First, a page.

UW Research Finds Upsides To Meditating On Compassion

Psychologists Say Study Shows Meditation Could Be Valuable For People Who Work To Help Others


New research conducted by psychologists at University of Wisconsin-Madison has found that people who learn to meditate on compassion are more likely to help someone who is being treated unfairly.

The subjects in the UW researchers’ study meditated on developing compassion 30 minutes a day for two weeks. They were then shown a film about sharing a pot of money, and asked to respond.

“They watch as one person who has $10 gives an unfair amount of money to someone who has no money,” said Helen Wang, an author of the study. “So they only share maybe $1 or $2.”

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Weng said those trained in compassion were more likely to give their own money to help the person who was cheated out of their fair share than another group who didn’t receive the training. She said the results suggest the training holds promise for people in a wide range of professions.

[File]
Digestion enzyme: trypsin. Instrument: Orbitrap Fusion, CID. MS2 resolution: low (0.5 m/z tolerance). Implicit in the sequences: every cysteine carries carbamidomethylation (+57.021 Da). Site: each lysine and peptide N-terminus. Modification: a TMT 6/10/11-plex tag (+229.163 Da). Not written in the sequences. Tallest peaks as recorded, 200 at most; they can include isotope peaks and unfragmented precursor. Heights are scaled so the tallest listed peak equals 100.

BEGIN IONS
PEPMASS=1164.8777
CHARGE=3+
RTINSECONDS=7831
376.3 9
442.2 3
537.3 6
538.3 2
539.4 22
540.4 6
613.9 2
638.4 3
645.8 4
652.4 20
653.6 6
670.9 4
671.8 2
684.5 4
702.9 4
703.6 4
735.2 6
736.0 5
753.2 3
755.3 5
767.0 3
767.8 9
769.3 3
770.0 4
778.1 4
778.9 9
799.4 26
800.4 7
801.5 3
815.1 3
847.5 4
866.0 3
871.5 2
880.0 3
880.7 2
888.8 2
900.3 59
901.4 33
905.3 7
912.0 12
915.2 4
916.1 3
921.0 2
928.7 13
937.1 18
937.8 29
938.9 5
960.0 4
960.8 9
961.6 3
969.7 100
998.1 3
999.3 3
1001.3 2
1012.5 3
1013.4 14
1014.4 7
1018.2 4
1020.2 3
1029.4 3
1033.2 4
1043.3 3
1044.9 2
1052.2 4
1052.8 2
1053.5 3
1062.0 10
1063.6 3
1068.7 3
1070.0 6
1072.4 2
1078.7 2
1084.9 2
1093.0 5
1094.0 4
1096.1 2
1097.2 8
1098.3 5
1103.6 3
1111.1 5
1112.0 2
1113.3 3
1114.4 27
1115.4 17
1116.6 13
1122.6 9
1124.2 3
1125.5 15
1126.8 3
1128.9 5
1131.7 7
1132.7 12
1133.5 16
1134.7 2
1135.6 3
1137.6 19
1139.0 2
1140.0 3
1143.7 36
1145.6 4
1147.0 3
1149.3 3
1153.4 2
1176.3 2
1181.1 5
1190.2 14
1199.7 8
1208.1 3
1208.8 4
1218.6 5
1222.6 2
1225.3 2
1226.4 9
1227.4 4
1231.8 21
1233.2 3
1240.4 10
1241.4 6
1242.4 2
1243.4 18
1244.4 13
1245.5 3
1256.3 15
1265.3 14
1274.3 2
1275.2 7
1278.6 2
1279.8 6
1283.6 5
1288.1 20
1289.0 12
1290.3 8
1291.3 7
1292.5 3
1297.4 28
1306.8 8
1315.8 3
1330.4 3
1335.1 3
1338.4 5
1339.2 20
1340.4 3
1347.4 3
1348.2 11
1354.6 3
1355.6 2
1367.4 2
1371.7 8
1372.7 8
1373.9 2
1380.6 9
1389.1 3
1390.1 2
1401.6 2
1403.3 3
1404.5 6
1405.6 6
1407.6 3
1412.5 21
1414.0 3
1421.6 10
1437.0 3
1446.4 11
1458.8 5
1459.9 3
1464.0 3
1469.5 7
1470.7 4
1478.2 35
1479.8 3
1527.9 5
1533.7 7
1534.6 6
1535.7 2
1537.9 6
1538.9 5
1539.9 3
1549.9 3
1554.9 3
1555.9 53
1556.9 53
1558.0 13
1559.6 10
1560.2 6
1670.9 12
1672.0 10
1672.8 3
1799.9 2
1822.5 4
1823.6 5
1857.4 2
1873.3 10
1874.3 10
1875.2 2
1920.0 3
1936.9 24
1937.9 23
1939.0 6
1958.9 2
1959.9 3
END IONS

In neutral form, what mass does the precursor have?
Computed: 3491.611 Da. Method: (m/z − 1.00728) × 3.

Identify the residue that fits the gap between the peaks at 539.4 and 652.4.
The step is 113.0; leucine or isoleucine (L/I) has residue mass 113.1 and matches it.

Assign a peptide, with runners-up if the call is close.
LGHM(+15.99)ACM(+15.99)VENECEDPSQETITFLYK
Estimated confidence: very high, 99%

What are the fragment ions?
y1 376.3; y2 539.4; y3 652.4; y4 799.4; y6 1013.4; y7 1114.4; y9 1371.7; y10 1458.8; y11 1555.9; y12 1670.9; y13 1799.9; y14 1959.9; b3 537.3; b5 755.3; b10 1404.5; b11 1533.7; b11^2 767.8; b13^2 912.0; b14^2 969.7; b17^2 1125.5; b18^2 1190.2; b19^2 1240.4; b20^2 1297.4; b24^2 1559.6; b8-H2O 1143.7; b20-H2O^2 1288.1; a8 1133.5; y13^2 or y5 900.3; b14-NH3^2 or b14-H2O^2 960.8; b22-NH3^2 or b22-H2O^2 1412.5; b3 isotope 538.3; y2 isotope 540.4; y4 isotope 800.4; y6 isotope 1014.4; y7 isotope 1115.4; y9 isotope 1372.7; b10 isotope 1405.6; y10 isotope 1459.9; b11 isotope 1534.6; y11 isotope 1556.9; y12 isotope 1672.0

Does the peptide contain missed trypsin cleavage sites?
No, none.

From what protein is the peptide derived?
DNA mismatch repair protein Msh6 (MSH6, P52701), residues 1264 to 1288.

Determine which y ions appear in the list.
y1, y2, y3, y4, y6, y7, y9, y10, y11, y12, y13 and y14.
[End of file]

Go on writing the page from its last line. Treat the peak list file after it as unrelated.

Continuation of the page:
“This might be a really powerful educational tool for any field where your job is to help people in some way,” said Wang.

The meditation course is available online at the UW Center for Healthy Minds. Weng said the course’s training, which more than 12,000 people have downloaded since the research began, is based on Buddhist practices that have been used by monks for centuries.

Weng is a clinical psychologist and a postdoctoral scholar at At the University of California, San Francisco. She worked on the study with Richard Davidson, who founded the Center for Investigating Healthy Minds. Davidson said training people to nurture their natural capacity for compassion “can dramatically impact the climate and interactions that ensue in everyday life, including in education, health care and the workplace.”